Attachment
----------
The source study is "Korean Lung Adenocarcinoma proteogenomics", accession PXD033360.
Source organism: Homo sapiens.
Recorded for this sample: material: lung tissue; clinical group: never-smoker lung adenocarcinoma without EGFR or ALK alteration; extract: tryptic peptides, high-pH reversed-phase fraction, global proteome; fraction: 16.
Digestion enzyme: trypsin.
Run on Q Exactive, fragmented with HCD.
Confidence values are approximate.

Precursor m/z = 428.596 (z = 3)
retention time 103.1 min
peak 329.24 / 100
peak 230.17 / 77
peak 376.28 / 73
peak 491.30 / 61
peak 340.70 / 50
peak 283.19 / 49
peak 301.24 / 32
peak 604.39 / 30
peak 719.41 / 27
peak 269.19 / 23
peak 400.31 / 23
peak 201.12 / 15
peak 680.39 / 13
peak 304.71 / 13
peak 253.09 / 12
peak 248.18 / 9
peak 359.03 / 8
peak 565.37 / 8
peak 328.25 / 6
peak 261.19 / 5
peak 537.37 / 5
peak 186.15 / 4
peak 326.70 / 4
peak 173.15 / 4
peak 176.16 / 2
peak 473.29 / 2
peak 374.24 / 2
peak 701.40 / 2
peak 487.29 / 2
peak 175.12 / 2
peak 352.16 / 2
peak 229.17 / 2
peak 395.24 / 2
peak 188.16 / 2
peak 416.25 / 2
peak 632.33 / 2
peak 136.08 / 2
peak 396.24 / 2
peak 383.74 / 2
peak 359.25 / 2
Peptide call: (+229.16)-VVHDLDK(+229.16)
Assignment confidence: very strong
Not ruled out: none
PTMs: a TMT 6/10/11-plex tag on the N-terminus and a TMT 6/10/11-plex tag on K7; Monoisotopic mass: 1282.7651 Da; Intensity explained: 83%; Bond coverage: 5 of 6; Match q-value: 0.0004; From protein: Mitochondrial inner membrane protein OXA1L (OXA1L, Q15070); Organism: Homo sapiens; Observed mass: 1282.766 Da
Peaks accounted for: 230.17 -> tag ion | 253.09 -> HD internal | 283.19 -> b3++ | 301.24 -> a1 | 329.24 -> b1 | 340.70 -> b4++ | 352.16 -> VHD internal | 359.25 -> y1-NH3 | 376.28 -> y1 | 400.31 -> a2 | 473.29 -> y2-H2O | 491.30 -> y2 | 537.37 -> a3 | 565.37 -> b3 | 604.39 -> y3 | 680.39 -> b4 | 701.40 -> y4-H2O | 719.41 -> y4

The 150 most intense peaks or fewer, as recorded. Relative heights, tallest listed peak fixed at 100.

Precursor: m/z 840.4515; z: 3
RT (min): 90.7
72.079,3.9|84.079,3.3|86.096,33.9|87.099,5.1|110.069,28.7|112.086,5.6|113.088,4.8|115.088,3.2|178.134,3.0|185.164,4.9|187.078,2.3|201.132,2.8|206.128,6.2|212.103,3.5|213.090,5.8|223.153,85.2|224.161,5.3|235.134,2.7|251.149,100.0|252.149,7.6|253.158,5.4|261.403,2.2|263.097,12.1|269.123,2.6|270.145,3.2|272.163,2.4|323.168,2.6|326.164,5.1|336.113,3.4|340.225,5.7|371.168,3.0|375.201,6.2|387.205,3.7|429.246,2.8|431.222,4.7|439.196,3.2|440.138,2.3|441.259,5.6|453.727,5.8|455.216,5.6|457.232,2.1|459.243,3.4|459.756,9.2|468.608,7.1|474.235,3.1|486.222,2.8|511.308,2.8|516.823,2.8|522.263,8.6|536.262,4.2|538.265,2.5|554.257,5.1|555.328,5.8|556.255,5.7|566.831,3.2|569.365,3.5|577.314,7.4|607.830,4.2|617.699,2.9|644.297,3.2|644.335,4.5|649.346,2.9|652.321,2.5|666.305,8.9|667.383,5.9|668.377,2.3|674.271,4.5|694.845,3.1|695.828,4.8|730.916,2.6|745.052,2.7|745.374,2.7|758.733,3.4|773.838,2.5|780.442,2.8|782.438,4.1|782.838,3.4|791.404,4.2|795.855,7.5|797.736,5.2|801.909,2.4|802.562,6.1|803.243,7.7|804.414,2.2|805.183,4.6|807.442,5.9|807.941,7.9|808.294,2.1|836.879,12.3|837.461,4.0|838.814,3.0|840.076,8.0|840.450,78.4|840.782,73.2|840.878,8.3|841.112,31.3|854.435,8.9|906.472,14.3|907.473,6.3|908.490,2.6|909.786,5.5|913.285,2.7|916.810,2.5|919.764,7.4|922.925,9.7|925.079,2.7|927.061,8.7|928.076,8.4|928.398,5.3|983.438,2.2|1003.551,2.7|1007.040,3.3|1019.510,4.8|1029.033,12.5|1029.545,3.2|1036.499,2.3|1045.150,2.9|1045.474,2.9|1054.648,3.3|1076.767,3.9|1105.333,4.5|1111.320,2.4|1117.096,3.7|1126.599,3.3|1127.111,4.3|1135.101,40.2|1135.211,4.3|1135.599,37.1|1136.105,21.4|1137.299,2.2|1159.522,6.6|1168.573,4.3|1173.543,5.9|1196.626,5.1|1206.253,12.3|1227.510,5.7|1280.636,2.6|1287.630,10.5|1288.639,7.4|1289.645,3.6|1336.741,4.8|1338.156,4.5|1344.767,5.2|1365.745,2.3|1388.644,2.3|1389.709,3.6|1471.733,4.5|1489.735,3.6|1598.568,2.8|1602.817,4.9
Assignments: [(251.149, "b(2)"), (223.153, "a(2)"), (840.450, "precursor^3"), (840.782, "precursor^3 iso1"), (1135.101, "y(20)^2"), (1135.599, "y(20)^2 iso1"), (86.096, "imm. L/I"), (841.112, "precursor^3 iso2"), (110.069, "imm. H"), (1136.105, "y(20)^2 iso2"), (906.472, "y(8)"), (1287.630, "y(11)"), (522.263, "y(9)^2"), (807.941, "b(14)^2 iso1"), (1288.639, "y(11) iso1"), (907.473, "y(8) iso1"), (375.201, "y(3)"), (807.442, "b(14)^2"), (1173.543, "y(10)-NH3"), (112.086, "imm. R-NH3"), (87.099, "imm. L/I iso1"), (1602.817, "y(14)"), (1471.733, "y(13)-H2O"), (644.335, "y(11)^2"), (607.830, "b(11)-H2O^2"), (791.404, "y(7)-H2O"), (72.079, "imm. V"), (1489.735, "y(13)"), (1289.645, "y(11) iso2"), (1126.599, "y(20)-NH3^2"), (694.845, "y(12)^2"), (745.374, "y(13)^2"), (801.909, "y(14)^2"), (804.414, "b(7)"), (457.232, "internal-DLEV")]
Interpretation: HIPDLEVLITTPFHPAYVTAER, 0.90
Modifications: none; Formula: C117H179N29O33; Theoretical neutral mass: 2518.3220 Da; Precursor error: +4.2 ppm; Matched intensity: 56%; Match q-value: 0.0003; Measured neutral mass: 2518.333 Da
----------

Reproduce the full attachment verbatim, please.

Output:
The source study is "Korean Lung Adenocarcinoma proteogenomics", accession PXD033360.
Source organism: Homo sapiens.
Recorded for this sample: material: lung tissue; clinical group: never-smoker lung adenocarcinoma without EGFR or ALK alteration; extract: tryptic peptides, high-pH reversed-phase fraction, global proteome; fraction: 16.
Digestion enzyme: trypsin.
Run on Q Exactive, fragmented with HCD.
Confidence values are approximate.

Precursor m/z = 428.596 (z = 3)
retention time 103.1 min
peak 329.24 / 100
peak 230.17 / 77
peak 376.28 / 73
peak 491.30 / 61
peak 340.70 / 50
peak 283.19 / 49
peak 301.24 / 32
peak 604.39 / 30
peak 719.41 / 27
peak 269.19 / 23
peak 400.31 / 23
peak 201.12 / 15
peak 680.39 / 13
peak 304.71 / 13
peak 253.09 / 12
peak 248.18 / 9
peak 359.03 / 8
peak 565.37 / 8
peak 328.25 / 6
peak 261.19 / 5
peak 537.37 / 5
peak 186.15 / 4
peak 326.70 / 4
peak 173.15 / 4
peak 176.16 / 2
peak 473.29 / 2
peak 374.24 / 2
peak 701.40 / 2
peak 487.29 / 2
peak 175.12 / 2
peak 352.16 / 2
peak 229.17 / 2
peak 395.24 / 2
peak 188.16 / 2
peak 416.25 / 2
peak 632.33 / 2
peak 136.08 / 2
peak 396.24 / 2
peak 383.74 / 2
peak 359.25 / 2
Peptide call: (+229.16)-VVHDLDK(+229.16)
Assignment confidence: very strong
Not ruled out: none
PTMs: a TMT 6/10/11-plex tag on the N-terminus and a TMT 6/10/11-plex tag on K7; Monoisotopic mass: 1282.7651 Da; Intensity explained: 83%; Bond coverage: 5 of 6; Match q-value: 0.0004; From protein: Mitochondrial inner membrane protein OXA1L (OXA1L, Q15070); Organism: Homo sapiens; Observed mass: 1282.766 Da
Peaks accounted for: 230.17 -> tag ion | 253.09 -> HD internal | 283.19 -> b3++ | 301.24 -> a1 | 329.24 -> b1 | 340.70 -> b4++ | 352.16 -> VHD internal | 359.25 -> y1-NH3 | 376.28 -> y1 | 400.31 -> a2 | 473.29 -> y2-H2O | 491.30 -> y2 | 537.37 -> a3 | 565.37 -> b3 | 604.39 -> y3 | 680.39 -> b4 | 701.40 -> y4-H2O | 719.41 -> y4

The 150 most intense peaks or fewer, as recorded. Relative heights, tallest listed peak fixed at 100.

Precursor: m/z 840.4515; z: 3
RT (min): 90.7
72.079,3.9|84.079,3.3|86.096,33.9|87.099,5.1|110.069,28.7|112.086,5.6|113.088,4.8|115.088,3.2|178.134,3.0|185.164,4.9|187.078,2.3|201.132,2.8|206.128,6.2|212.103,3.5|213.090,5.8|223.153,85.2|224.161,5.3|235.134,2.7|251.149,100.0|252.149,7.6|253.158,5.4|261.403,2.2|263.097,12.1|269.123,2.6|270.145,3.2|272.163,2.4|323.168,2.6|326.164,5.1|336.113,3.4|340.225,5.7|371.168,3.0|375.201,6.2|387.205,3.7|429.246,2.8|431.222,4.7|439.196,3.2|440.138,2.3|441.259,5.6|453.727,5.8|455.216,5.6|457.232,2.1|459.243,3.4|459.756,9.2|468.608,7.1|474.235,3.1|486.222,2.8|511.308,2.8|516.823,2.8|522.263,8.6|536.262,4.2|538.265,2.5|554.257,5.1|555.328,5.8|556.255,5.7|566.831,3.2|569.365,3.5|577.314,7.4|607.830,4.2|617.699,2.9|644.297,3.2|644.335,4.5|649.346,2.9|652.321,2.5|666.305,8.9|667.383,5.9|668.377,2.3|674.271,4.5|694.845,3.1|695.828,4.8|730.916,2.6|745.052,2.7|745.374,2.7|758.733,3.4|773.838,2.5|780.442,2.8|782.438,4.1|782.838,3.4|791.404,4.2|795.855,7.5|797.736,5.2|801.909,2.4|802.562,6.1|803.243,7.7|804.414,2.2|805.183,4.6|807.442,5.9|807.941,7.9|808.294,2.1|836.879,12.3|837.461,4.0|838.814,3.0|840.076,8.0|840.450,78.4|840.782,73.2|840.878,8.3|841.112,31.3|854.435,8.9|906.472,14.3|907.473,6.3|908.490,2.6|909.786,5.5|913.285,2.7|916.810,2.5|919.764,7.4|922.925,9.7|925.079,2.7|927.061,8.7|928.076,8.4|928.398,5.3|983.438,2.2|1003.551,2.7|1007.040,3.3|1019.510,4.8|1029.033,12.5|1029.545,3.2|1036.499,2.3|1045.150,2.9|1045.474,2.9|1054.648,3.3|1076.767,3.9|1105.333,4.5|1111.320,2.4|1117.096,3.7|1126.599,3.3|1127.111,4.3|1135.101,40.2|1135.211,4.3|1135.599,37.1|1136.105,21.4|1137.299,2.2|1159.522,6.6|1168.573,4.3|1173.543,5.9|1196.626,5.1|1206.253,12.3|1227.510,5.7|1280.636,2.6|1287.630,10.5|1288.639,7.4|1289.645,3.6|1336.741,4.8|1338.156,4.5|1344.767,5.2|1365.745,2.3|1388.644,2.3|1389.709,3.6|1471.733,4.5|1489.735,3.6|1598.568,2.8|1602.817,4.9
Assignments: [(251.149, "b(2)"), (223.153, "a(2)"), (840.450, "precursor^3"), (840.782, "precursor^3 iso1"), (1135.101, "y(20)^2"), (1135.599, "y(20)^2 iso1"), (86.096, "imm. L/I"), (841.112, "precursor^3 iso2"), (110.069, "imm. H"), (1136.105, "y(20)^2 iso2"), (906.472, "y(8)"), (1287.630, "y(11)"), (522.263, "y(9)^2"), (807.941, "b(14)^2 iso1"), (1288.639, "y(11) iso1"), (907.473, "y(8) iso1"), (375.201, "y(3)"), (807.442, "b(14)^2"), (1173.543, "y(10)-NH3"), (112.086, "imm. R-NH3"), (87.099, "imm. L/I iso1"), (1602.817, "y(14)"), (1471.733, "y(13)-H2O"), (644.335, "y(11)^2"), (607.830, "b(11)-H2O^2"), (791.404, "y(7)-H2O"), (72.079, "imm. V"), (1489.735, "y(13)"), (1289.645, "y(11) iso2"), (1126.599, "y(20)-NH3^2"), (694.845, "y(12)^2"), (745.374, "y(13)^2"), (801.909, "y(14)^2"), (804.414, "b(7)"), (457.232, "internal-DLEV")]
Interpretation: HIPDLEVLITTPFHPAYVTAER, 0.90
Modifications: none; Formula: C117H179N29O33; Theoretical neutral mass: 2518.3220 Da; Precursor error: +4.2 ppm; Matched intensity: 56%; Match q-value: 0.0003; Measured neutral mass: 2518.333 Da